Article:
As thousands of athletes descend on Pittsburgh for the 2023 National Senior Games (through July 18), you might want to get your earplugs ready because 1,500 of them will be playing in one of the competition’s feature events, the NSGA National Pickleball Tournament.
Pickleball is one of the fastest-growing sports in North America, with 10,724 places to play in the country. According to USA Pickleball and the Sports & Fitness Industry Association, the sport has grown on average by 11.5% over the past 5 years, now totaling 4.8 million participants. And 1.4 million of those participants play eight or more times annually.
Yet with all of that growth, pickleball has also been a lightning rod for criticism — because it’s noisy.
The sport is played on concrete courts with plastic balls similar to whiffle balls, and each player strikes the ball with paddles typically made of wood. The result is a loud staccato beat as the ball strikes both the paddles and the ground. It’s a louder, more piercing sound than tennis because of the materials, and since you can fit four pickleball courts in the same space as a single tennis court, the number of sounds emanating from the game can be four times what you’d hear coming from one tennis court.
Upper St. Clair native and Carnegie Mellon University-educated engineer Bob Unetich decided to do something about it.
In 2013, Unetich retired as a snowbird living in a Florida community during the winter months. After getting involved in pickleball, his neighbors “started to complain about the noise the pickleball club was making. So I got deeply involved then in trying to help the situation.”
Using the skills and techniques he honed as an engineer in the broadcast industry at WTAE and later at RCA, Unetich says, “We sort of solved the problem.”
Then, when he kept getting requests to solve the pickleball noise problem for others, Unetich decided to charge for it.
To solve the problem, he resorts to measuring the noise — the specific sound (volume and pitch) from a particular type of ball hitting a specific type of racket. He then shares the data with his clients and makes recommendations on what actions they can take to decrease the noise.
A common recommendation is to build a sound barrier (often a high wall), which he says is not always easy. If built solidly enough, the barrier can block a large portion of the sound. But to build it effectively can also be costly.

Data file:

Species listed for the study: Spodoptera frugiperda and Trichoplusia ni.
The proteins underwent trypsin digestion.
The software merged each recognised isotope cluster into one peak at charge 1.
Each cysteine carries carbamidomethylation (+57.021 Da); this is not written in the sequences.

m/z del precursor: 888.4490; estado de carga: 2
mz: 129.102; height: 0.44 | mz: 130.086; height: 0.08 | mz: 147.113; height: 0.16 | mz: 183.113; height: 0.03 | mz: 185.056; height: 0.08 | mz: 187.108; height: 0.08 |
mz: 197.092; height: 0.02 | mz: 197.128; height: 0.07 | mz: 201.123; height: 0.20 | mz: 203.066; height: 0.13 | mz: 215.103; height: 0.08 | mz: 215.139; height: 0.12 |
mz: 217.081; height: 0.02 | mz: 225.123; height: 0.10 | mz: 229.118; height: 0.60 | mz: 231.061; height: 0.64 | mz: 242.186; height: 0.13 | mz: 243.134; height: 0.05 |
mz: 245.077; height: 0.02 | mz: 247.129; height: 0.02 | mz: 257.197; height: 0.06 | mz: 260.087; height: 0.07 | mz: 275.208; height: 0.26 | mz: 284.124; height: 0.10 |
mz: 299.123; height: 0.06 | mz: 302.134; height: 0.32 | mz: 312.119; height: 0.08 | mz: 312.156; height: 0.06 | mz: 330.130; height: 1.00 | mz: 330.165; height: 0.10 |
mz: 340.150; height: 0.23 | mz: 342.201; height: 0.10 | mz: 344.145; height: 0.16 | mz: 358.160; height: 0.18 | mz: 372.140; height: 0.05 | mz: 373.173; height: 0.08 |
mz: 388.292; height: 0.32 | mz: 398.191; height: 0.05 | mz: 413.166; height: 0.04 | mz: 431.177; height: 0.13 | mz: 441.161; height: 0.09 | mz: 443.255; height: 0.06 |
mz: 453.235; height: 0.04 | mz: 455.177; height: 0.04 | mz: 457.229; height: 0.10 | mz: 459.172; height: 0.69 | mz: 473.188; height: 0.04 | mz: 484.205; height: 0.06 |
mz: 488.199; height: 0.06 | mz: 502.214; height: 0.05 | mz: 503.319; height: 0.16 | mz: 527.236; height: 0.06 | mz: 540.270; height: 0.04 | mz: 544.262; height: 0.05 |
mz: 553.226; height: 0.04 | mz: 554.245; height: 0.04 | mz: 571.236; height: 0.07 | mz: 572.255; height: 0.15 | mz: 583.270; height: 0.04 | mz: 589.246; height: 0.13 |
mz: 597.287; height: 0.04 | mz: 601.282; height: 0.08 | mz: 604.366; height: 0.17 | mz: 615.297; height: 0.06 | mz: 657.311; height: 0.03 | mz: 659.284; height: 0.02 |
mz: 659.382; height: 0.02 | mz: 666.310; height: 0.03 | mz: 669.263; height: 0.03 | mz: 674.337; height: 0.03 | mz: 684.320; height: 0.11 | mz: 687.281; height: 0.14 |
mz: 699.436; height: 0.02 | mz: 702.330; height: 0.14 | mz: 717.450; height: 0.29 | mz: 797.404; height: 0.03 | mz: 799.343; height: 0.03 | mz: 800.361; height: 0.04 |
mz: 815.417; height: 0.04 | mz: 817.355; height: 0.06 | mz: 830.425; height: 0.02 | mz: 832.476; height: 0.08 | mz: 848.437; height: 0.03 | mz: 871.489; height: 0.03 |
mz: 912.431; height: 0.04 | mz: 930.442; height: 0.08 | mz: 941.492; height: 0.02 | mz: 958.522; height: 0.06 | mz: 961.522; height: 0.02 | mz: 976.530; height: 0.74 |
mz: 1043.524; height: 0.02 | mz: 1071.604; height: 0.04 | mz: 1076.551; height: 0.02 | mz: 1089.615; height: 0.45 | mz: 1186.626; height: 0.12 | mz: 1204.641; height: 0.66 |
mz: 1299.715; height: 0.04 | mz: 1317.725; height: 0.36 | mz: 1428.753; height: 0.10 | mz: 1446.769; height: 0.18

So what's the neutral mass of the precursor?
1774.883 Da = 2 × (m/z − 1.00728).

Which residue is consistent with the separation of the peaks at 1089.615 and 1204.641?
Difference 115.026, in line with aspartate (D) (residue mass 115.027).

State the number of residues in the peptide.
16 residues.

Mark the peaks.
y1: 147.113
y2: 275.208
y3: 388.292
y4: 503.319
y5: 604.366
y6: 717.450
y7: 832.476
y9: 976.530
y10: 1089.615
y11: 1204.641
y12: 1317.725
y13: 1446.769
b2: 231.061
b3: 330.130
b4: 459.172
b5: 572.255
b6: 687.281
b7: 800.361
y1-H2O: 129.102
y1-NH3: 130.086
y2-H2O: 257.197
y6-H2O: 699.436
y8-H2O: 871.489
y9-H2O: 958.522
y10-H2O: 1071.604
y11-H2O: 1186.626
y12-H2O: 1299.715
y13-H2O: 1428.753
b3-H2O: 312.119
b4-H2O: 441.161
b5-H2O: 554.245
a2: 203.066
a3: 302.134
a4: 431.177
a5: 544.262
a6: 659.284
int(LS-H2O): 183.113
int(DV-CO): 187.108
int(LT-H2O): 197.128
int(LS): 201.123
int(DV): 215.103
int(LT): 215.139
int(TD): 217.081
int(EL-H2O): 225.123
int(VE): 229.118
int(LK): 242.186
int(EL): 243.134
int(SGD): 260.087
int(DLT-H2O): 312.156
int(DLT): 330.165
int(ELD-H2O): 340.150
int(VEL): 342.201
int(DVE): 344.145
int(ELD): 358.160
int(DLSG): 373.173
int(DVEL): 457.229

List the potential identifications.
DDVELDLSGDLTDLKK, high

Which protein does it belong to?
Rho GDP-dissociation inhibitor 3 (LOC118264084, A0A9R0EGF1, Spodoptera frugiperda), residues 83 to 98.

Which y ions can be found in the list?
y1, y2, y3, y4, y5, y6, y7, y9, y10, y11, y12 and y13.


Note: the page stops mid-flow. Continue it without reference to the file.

Changing the material used to make the paddles is also one of his common recommendations, because different types and shapes of wood have different sound properties. Unetich says that the hardwood and the hard plastic ball together are more likely to make a piercing sound due to the way sound waves oscillate with stiff surfaces. And it’s not only the volume that’s the issue; the specific frequency of the paddle and ball combination also determines the annoyance factor.
USA Pickleball has a set of specifications for both paddles and balls, but those specs only apply to the organization’s sanctioned tournaments. For casual play, there is no requirement to comply. Plus, according to Unetich, many of the manufacturers are not worried about complying as long as their equipment sells.
Although reducing noise makes him somewhat unique in the pickleball world, Unetich’s involvement with the sport goes beyond that role. He’s also certified as a referee — which he’s doing at the David L. Lawrence Convention Center during the National Senior Games.
He’s also quick to note that the sport is played by all ages, although he says that finding space in some communities for pickleball courts can cause issues.
Retirement communities usually find support to place a new set of pickleball courts where a tennis court was, because they can serve four times the residents at once.
It’s more difficult in municipalities like Upper St. Clair and Mt. Lebanon, he says, because of the lack of space. In Mt. Lebanon, he chalks it up to having world-class tennis facilities that are consistently used. In other areas, he says adding pickleball courts can be seen as removing spaces for 8-year-olds in favor of facilities for 80-year-olds — and that’s not popular.
The stats show that the sport is not just for oldsters, though. While annual growth among players 55+ is at 10%, it’s 21.2% for 6-to-17-year-olds. For Gen Z and millennials who are 18-34, the growth rate is 28.8% annually and 33.5% for those who play casually.
There are public pickleball courts located throughout the city. In June, RustBuilt Pittsburgh along with The Salon — organizations that both serve the technology and entrepreneur community — announced Dinks & Deals, a new series of pickleball events for startup founders, investors and enthusiasts happening in Frick Park throughout the summer. That community skews younger with many members in their 20s and 30s.